Chastened by the near misses of that electrical storm, I eased off long crossings and spent subsequent summers hugging the coast, practicing the art of the solo swim, dragging behind me a foam noodle (tied to my waist by a piece of clothesline) should emergency strike. There weren’t any emergencies, thank the Lord, just rhythmic splashing, a profound sense of liberation, and a burgeoning plan: Hmm, if I can crank five miles in a single evening, I could maybe do Champlain’s entire 120-mile length in a week or two, eh?
I could and I did. South to north. Over the course of 10 days in August. Wearing a sleeveless wetsuit. Kicking behind a yellow boogie board to which was attached a neon pink flag and a green drybag bulging with minimalist camping gear: hammock, thermal undies, stove, couscous, headlamp, iodine, knife. A very long swim, that swim, and a very long story—too long to recount in ink (better a bonfire, beers, no hurry).
Okay, but here’s the odd thing, the weird surprise I will quickly mention: that project, for all its arduous zany commitment, for all its hours and hours and hours of forward “march,” for all its weather and ache and beauty, failed to bring about the elemental intimacy, the fluid togetherness, that was, and remains, my fundamental desire. The boogie and the gear had me feeling encumbered, somewhat divorced from my surroundings. I was in the lake as opposed to with the lake. At night, naked, I occasionally slipped into the starry water, searching for a kind of immanence.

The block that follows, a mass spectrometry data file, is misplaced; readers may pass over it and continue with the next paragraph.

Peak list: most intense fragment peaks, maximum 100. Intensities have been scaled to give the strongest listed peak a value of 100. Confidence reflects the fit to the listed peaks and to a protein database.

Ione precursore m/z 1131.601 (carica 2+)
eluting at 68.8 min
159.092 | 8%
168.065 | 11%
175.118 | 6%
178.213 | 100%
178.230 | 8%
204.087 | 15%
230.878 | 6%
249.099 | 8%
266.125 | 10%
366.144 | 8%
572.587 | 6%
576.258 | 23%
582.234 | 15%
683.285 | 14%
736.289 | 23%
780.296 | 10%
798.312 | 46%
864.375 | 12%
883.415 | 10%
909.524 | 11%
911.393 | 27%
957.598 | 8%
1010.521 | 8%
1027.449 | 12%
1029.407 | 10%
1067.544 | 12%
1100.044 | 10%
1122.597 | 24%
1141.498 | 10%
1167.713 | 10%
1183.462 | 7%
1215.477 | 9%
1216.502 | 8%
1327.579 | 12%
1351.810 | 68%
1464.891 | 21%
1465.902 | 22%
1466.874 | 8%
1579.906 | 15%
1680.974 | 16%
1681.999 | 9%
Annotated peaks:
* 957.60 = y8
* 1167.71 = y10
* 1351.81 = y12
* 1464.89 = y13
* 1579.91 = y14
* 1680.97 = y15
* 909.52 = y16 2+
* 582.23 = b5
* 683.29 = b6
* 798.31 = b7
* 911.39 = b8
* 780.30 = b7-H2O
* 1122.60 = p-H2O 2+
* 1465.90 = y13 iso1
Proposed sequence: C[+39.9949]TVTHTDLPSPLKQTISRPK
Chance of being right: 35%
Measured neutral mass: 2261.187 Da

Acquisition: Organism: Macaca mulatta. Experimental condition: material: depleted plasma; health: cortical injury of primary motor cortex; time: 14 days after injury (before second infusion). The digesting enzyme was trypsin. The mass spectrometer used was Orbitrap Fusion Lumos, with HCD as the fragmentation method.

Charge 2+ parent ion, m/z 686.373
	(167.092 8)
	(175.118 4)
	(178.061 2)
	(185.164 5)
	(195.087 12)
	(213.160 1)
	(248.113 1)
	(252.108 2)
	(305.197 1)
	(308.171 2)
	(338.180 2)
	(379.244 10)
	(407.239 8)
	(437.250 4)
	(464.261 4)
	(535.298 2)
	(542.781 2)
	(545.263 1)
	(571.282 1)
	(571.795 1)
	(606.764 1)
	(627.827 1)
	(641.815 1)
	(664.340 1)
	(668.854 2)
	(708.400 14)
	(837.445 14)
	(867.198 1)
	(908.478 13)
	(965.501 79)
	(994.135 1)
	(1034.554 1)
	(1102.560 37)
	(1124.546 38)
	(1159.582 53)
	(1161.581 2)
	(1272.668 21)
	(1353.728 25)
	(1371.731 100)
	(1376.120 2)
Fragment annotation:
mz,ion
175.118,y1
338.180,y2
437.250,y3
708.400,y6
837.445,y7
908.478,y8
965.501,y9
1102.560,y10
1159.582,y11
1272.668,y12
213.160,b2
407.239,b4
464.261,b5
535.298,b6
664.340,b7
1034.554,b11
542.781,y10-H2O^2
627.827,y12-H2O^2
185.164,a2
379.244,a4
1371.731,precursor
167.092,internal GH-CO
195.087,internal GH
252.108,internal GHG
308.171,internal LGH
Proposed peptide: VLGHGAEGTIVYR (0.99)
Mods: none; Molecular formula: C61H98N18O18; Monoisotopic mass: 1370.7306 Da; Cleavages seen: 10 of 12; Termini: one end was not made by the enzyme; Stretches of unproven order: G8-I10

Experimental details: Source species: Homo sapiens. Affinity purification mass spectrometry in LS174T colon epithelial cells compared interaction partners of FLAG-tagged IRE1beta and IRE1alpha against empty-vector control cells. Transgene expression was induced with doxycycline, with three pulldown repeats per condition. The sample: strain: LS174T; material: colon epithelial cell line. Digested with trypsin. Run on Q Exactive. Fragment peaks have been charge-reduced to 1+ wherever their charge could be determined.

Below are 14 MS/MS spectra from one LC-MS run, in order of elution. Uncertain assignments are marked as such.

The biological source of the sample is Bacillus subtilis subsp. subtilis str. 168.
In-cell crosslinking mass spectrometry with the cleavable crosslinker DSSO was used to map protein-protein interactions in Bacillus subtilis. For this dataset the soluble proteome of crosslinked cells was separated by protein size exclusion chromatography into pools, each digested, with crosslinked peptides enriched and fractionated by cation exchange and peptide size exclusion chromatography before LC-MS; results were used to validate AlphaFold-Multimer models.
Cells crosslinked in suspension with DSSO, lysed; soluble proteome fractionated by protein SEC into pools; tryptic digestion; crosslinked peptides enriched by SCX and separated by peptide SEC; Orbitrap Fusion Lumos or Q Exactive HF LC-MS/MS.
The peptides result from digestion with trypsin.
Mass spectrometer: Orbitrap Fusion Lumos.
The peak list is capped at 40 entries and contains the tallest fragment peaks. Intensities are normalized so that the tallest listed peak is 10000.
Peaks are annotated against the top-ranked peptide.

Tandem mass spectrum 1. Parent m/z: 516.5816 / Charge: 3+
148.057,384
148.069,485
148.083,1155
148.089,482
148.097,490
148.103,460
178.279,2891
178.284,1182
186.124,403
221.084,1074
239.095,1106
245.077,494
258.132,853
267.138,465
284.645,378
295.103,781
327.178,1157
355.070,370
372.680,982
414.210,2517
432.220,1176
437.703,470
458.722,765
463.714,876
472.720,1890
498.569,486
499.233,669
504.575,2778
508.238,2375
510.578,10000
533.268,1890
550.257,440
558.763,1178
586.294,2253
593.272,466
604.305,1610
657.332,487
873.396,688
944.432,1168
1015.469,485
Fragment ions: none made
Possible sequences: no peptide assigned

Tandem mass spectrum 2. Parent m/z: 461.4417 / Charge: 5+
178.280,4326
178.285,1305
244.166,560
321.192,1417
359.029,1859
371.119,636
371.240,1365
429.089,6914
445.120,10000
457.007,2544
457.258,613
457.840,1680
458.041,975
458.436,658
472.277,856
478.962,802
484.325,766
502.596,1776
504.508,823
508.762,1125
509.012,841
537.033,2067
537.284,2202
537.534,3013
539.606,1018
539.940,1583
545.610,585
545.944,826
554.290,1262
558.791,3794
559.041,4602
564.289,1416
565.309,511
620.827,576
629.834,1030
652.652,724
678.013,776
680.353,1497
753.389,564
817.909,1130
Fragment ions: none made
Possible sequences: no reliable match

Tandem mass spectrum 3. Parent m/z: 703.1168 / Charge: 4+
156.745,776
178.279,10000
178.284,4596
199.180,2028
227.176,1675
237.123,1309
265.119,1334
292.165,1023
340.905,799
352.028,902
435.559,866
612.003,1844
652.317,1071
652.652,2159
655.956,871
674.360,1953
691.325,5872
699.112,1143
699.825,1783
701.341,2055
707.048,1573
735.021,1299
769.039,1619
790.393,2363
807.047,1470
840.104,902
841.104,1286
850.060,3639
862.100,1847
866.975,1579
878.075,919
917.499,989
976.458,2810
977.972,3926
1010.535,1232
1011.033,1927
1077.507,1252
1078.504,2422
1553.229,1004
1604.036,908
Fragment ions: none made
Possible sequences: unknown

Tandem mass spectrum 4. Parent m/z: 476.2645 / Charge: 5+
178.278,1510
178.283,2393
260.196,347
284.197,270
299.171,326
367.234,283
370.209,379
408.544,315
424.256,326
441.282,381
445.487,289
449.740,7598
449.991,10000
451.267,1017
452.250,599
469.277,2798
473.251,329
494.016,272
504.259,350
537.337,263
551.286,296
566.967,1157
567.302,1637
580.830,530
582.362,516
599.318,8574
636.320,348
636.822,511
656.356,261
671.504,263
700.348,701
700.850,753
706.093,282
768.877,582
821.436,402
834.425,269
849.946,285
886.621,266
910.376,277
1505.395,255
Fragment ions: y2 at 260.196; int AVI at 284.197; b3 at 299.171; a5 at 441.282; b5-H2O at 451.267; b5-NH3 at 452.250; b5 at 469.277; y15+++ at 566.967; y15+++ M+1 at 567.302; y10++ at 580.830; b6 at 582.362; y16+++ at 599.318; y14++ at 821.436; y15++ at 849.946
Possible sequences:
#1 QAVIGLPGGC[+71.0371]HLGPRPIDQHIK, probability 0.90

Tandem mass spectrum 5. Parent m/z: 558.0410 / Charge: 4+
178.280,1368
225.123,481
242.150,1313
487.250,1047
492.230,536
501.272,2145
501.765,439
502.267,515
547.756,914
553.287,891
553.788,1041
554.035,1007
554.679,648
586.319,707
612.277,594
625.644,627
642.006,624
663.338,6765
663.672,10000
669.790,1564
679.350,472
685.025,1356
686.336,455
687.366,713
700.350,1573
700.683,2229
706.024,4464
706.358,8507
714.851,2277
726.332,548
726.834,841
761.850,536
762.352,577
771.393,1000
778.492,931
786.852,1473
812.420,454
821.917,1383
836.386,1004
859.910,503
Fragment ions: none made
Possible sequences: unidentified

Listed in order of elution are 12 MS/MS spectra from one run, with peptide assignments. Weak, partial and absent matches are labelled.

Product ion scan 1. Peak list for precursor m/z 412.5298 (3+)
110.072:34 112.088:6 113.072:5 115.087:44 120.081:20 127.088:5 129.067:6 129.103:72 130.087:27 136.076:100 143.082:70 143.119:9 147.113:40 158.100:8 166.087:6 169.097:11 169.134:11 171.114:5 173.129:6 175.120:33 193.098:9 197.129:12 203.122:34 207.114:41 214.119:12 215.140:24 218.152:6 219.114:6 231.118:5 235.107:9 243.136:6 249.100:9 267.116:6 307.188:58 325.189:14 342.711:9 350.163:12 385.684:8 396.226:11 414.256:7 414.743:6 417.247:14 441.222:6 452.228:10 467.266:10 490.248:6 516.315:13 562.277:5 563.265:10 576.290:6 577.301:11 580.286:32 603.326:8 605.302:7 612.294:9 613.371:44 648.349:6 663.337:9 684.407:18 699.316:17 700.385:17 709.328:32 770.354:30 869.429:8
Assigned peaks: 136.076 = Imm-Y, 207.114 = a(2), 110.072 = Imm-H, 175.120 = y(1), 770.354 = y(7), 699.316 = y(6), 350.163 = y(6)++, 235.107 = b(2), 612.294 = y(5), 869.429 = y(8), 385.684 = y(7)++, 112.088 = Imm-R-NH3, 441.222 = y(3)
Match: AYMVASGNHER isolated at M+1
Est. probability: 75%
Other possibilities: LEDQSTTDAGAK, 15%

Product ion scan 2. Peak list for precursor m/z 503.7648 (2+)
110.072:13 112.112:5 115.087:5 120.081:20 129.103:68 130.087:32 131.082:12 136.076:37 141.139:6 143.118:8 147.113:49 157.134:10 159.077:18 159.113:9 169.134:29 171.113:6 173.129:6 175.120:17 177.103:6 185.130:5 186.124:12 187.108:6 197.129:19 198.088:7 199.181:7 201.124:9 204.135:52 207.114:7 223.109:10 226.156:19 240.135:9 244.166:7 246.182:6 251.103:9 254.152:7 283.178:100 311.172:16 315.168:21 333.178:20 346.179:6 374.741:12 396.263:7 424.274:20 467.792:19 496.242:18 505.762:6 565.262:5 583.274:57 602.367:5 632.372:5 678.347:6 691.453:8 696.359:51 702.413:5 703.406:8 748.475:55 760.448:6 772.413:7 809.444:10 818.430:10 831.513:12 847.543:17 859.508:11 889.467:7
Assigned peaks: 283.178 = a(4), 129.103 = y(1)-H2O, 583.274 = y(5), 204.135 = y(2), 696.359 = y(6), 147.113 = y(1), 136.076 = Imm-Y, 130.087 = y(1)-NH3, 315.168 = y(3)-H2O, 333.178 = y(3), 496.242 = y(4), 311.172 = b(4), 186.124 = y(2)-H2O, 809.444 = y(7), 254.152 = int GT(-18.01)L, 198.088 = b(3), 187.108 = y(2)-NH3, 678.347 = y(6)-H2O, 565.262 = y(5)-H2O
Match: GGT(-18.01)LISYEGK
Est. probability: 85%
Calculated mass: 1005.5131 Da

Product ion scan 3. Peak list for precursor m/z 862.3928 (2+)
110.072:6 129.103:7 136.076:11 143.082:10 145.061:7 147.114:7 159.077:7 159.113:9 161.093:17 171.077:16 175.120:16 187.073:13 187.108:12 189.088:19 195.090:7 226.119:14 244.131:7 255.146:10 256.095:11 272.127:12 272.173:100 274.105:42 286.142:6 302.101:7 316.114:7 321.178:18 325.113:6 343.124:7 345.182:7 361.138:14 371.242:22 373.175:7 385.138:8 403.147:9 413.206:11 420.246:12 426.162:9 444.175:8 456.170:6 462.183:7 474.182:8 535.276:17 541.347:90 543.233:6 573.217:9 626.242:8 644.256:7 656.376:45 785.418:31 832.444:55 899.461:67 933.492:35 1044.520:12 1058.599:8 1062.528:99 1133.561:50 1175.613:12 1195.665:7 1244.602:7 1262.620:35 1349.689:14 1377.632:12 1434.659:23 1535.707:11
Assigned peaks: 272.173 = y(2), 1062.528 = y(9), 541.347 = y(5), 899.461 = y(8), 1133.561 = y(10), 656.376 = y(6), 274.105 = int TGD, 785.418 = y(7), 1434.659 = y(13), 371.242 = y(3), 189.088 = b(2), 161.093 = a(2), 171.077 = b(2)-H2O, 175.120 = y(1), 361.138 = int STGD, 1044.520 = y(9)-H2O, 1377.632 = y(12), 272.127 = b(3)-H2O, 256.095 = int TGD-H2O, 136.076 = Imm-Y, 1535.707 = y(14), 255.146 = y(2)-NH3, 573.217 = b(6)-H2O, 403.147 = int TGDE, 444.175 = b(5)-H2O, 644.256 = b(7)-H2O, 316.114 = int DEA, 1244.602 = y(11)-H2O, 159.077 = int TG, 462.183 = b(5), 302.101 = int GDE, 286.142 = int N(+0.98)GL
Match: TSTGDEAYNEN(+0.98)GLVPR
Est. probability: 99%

Unlike growing kids, adults often tend to shrink, their dreams contracting, the world’s juicy wonder draining away, leaving behind a parched, withered terrain. I’m trying to avoid that fate, trying hard, and part of my trying involves a new fantasy—or perhaps it’s an old fantasy, the original fantasy that’s been tossing me into the drink and keeping me there since tykehood (only tweaked, revised, re-visioned).
In this fantasy, I see myself between Thompson’s Point and Split Rock, totally alone: no sister, no Mom, no stoned friends, no foam noodle, no boogie. No safety net. No protection whatsoever. A perfectly calm dawn, I track steadily, making good progress, unbroken planes of glassy smoothness extending from fingertips. Lake Champlain’s 6.8 trillion gallons hold me up and, simultaneously, threaten to pull me down.
The fear, the danger, the inner voice insisting risk is dumb and adventure is mere recklessness disguised as legitimate behavior—oh, you know how it is. And so I may not do it, may not accept this invitation, may not take this particular plunge. But at least the fantasy exists, the image of pure exposure, pristine trust: my body of water balanced against another body of water, Vermont’s wildest wilderness, suspended.
Ferrisburgh native Leath Tonino is the author of two essay collections, most recently The West Will Swallow You (Trinity University Press, 2019).
Read more about swimming VT in our article: A Week Swimming Vermont’s Wildest Lakes